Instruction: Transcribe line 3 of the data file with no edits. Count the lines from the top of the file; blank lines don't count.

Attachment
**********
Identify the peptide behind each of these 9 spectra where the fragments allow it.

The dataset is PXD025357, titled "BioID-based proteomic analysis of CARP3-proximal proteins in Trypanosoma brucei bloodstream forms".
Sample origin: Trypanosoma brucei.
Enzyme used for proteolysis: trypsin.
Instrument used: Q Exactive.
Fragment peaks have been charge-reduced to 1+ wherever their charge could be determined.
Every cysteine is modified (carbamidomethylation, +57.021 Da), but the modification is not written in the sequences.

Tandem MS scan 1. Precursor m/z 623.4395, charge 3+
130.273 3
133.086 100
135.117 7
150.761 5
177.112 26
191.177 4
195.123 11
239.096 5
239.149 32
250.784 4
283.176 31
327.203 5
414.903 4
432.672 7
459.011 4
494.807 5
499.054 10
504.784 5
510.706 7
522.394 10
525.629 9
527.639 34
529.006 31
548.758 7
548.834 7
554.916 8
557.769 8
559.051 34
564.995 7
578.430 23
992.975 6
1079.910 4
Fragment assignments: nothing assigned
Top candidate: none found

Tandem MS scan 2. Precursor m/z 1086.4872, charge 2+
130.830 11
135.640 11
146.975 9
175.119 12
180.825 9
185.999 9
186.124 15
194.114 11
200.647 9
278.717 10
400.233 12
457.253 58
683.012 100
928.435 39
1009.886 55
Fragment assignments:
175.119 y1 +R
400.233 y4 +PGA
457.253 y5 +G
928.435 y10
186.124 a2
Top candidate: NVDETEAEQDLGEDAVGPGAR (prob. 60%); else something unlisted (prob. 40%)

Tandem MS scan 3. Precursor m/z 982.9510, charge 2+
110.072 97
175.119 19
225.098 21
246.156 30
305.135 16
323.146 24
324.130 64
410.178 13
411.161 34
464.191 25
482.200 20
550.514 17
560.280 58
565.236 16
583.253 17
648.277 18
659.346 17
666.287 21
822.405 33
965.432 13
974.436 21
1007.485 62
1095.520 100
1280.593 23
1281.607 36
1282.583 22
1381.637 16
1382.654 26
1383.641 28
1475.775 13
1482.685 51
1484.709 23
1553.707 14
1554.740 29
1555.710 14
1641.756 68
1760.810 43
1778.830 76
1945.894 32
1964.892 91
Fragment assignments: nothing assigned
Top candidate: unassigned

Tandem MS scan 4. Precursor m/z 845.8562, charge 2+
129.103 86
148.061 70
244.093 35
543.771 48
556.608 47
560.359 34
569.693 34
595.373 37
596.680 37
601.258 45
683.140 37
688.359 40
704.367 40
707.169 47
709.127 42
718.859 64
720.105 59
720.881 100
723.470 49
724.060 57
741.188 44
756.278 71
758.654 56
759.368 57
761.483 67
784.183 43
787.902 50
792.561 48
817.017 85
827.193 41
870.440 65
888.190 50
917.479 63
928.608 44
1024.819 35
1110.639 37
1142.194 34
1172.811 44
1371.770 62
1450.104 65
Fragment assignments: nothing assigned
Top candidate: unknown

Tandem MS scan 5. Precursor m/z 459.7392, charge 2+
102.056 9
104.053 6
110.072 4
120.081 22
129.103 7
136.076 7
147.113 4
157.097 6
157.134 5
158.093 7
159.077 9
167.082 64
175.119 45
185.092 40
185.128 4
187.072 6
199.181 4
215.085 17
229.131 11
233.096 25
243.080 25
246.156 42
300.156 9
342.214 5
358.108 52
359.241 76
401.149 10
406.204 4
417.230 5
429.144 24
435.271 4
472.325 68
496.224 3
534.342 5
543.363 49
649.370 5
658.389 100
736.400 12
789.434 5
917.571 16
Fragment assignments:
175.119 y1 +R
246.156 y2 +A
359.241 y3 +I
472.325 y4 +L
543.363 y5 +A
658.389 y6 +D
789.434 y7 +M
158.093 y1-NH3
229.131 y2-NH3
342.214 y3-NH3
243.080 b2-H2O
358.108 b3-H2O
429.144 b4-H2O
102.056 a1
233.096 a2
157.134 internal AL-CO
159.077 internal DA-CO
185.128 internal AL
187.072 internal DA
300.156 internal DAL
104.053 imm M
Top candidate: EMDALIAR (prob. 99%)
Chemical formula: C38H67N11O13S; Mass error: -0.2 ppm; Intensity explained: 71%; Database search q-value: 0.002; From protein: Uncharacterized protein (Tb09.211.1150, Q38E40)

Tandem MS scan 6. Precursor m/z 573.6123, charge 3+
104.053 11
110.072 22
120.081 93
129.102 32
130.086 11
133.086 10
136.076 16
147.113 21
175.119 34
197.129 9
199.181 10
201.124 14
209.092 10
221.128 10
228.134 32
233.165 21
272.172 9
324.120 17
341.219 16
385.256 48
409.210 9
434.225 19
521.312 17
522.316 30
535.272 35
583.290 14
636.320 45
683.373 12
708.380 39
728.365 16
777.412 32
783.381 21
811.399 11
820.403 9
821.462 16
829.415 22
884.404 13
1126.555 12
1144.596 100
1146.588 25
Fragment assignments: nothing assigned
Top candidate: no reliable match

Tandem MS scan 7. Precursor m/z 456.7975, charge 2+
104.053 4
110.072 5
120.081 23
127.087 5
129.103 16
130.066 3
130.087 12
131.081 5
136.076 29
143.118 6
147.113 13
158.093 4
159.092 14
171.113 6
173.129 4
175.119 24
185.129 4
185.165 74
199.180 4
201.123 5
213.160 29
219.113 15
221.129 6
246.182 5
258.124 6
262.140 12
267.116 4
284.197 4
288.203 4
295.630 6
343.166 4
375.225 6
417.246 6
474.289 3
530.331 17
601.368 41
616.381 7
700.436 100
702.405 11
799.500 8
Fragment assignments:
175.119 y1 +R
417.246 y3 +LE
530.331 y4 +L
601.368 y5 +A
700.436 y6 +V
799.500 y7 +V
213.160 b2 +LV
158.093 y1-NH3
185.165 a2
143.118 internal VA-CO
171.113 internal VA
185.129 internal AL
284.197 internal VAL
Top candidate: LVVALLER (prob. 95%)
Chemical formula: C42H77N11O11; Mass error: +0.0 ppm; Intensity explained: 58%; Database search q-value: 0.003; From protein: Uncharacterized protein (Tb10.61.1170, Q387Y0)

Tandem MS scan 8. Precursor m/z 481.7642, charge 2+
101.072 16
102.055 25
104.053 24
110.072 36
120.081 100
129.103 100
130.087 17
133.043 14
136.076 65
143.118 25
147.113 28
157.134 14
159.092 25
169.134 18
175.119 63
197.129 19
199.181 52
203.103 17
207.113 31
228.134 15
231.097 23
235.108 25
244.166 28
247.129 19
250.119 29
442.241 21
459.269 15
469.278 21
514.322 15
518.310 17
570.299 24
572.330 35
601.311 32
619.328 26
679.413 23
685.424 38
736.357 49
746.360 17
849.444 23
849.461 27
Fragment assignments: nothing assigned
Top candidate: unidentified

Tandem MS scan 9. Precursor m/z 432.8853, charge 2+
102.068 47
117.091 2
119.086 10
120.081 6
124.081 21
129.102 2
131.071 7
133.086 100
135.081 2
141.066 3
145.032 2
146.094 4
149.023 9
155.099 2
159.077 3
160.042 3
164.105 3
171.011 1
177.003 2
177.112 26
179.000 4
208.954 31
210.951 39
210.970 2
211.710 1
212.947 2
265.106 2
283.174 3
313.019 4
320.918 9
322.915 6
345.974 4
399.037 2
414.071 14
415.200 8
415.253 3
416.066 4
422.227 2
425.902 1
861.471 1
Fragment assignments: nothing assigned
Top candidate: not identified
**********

Sample origin: Trypanosoma brucei.